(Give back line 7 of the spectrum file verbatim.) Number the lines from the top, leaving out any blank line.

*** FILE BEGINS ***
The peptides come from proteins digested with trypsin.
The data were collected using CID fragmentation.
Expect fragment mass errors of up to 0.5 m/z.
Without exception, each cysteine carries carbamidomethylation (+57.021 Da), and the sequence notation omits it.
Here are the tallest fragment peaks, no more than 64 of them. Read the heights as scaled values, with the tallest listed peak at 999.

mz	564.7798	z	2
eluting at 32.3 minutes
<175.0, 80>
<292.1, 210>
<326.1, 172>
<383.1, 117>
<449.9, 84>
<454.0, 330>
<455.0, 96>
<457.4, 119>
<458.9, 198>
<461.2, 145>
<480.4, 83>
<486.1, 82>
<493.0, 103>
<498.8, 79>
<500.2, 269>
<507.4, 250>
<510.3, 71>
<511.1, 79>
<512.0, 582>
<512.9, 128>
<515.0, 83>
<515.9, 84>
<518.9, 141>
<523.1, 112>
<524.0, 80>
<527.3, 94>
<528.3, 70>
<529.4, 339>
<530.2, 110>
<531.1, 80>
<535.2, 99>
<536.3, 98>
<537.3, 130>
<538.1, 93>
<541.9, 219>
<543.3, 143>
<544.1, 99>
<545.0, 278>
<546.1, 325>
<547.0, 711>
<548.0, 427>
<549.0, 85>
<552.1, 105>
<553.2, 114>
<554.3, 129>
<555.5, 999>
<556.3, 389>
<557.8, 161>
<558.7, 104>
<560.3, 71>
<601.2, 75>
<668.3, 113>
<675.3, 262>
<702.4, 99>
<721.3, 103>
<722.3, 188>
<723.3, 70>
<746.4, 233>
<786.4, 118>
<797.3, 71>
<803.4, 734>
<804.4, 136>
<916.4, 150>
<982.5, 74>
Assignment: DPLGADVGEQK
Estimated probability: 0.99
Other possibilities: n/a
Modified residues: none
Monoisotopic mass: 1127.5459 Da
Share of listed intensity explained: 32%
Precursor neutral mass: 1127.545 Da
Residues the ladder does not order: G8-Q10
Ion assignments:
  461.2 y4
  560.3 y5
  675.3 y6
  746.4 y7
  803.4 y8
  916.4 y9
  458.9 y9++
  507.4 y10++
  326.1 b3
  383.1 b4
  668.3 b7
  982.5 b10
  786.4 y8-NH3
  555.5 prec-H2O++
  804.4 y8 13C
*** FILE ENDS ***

eluting at 32.3 minutes